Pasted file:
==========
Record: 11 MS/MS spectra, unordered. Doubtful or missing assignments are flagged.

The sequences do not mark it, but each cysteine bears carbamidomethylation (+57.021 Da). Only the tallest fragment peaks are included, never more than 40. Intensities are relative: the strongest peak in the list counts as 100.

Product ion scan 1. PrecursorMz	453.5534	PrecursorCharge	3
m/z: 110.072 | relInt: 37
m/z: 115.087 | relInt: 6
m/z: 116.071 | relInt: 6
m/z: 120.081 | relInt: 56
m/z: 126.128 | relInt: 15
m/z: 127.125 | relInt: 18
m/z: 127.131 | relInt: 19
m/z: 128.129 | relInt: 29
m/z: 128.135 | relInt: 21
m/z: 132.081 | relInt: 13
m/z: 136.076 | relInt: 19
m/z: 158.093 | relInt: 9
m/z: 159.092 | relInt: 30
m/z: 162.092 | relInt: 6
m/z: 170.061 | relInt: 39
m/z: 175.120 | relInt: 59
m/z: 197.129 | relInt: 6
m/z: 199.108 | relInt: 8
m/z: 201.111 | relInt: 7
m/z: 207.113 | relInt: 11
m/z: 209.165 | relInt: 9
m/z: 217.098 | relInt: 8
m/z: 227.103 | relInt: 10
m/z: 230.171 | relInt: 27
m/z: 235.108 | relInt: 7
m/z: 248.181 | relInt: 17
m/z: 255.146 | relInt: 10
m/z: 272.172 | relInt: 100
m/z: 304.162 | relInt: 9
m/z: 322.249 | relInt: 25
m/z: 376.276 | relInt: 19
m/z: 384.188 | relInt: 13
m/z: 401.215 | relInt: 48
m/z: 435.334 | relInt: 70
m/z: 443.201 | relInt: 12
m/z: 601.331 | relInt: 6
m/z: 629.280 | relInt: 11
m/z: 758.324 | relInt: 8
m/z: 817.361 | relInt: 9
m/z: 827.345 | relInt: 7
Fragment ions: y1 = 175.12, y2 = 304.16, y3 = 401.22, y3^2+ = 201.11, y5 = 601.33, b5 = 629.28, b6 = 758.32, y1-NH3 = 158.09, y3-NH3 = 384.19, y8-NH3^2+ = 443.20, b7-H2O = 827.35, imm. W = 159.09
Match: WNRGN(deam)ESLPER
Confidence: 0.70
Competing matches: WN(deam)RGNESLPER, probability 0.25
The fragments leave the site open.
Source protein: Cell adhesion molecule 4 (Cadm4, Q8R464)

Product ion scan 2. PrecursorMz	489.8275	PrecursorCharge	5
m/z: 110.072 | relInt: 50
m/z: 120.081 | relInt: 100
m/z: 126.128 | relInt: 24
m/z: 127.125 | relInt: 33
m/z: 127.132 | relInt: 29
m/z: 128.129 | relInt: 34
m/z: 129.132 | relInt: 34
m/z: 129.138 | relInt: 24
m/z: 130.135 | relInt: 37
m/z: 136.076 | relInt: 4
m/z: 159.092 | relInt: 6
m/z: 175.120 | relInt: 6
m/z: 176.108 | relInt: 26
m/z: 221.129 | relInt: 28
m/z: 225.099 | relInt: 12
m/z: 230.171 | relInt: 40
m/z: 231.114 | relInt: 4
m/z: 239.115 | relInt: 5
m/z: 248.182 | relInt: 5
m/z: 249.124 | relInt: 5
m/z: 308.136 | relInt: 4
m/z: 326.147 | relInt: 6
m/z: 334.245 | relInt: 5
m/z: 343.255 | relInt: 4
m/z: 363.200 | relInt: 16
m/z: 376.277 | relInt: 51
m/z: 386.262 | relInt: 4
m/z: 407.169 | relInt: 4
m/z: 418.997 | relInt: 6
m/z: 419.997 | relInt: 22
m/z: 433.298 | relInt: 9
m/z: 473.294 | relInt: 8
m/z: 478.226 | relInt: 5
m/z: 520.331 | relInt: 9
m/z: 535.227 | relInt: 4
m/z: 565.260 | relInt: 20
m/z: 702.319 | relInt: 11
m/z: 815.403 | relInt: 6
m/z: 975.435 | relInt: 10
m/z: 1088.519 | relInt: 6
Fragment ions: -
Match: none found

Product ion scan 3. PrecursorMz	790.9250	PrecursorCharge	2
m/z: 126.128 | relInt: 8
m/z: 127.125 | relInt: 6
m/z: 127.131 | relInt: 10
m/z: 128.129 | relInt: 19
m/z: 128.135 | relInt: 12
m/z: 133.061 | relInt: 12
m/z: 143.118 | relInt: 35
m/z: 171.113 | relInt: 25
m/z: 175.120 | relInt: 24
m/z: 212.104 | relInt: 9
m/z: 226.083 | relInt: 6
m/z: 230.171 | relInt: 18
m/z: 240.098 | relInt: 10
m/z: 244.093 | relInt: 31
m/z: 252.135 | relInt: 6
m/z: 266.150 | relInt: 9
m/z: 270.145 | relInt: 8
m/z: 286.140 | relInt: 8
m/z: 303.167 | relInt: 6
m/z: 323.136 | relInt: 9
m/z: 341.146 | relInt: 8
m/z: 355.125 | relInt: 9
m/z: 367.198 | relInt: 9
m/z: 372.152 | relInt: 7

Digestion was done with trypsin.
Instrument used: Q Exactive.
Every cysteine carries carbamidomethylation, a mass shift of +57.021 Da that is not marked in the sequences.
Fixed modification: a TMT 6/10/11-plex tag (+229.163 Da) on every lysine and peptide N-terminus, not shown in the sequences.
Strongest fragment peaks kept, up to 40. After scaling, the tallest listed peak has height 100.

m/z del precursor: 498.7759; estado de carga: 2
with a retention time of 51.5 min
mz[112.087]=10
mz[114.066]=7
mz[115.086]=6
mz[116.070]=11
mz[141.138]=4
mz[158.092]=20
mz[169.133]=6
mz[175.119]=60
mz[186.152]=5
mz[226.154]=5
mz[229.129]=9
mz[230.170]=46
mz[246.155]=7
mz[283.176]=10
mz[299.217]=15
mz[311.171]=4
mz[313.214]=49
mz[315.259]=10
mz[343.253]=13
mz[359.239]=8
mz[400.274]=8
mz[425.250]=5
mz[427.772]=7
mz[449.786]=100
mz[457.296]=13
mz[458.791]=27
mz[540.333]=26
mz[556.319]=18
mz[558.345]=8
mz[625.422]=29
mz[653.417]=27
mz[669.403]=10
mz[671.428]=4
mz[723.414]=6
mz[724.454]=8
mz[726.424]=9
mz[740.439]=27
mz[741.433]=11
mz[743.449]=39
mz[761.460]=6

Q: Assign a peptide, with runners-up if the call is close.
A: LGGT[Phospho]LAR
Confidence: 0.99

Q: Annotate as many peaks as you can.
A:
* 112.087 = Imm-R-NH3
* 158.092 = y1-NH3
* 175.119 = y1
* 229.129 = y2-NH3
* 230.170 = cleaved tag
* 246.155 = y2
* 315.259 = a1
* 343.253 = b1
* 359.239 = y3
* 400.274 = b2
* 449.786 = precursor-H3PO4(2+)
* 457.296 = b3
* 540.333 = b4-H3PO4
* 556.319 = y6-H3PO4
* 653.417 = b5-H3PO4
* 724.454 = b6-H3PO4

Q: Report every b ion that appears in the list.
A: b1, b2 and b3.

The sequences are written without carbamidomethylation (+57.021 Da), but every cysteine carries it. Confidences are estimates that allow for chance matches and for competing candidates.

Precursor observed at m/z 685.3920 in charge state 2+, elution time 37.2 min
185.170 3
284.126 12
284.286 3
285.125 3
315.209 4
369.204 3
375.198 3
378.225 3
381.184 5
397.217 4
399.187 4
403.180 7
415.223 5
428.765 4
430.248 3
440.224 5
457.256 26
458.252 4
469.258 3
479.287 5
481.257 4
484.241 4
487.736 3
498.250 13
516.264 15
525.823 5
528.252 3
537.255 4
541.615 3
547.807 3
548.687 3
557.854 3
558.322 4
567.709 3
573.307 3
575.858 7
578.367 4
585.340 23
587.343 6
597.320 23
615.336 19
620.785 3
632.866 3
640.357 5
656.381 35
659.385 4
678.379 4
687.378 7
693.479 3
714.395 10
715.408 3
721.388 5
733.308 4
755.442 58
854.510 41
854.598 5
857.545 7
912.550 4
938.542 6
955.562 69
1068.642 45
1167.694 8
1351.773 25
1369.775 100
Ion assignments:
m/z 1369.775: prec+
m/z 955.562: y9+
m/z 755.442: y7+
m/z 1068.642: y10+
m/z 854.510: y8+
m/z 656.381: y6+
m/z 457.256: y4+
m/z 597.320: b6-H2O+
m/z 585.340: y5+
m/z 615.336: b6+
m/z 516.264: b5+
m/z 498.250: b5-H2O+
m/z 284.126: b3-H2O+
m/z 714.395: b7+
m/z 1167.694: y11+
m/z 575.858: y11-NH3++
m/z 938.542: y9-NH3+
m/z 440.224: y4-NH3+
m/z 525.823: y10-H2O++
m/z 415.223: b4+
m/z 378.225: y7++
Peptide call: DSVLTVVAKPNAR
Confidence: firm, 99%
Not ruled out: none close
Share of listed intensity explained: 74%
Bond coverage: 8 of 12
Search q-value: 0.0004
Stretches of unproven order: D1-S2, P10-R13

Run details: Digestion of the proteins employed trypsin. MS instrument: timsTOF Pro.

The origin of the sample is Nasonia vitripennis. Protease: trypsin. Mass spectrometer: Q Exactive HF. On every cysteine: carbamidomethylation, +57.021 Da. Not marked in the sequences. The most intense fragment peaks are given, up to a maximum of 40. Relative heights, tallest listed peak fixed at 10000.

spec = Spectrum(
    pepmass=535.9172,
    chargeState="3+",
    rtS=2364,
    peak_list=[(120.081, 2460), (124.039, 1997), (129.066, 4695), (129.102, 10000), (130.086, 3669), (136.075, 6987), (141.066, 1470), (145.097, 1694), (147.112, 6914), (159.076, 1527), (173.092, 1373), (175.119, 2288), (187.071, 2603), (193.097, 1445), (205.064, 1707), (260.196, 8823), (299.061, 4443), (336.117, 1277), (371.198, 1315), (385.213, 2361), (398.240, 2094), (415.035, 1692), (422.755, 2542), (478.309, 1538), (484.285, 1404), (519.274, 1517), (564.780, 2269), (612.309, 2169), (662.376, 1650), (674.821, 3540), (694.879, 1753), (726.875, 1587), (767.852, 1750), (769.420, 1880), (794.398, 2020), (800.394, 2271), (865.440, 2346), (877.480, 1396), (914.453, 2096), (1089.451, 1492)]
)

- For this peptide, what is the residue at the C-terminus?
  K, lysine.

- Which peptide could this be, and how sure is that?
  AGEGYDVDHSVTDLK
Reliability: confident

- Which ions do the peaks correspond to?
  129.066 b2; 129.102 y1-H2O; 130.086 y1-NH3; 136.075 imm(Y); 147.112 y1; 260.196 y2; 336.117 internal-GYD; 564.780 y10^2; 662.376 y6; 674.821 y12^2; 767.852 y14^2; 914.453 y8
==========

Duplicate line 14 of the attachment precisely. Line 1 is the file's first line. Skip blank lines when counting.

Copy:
m/z: 136.076 | relInt: 19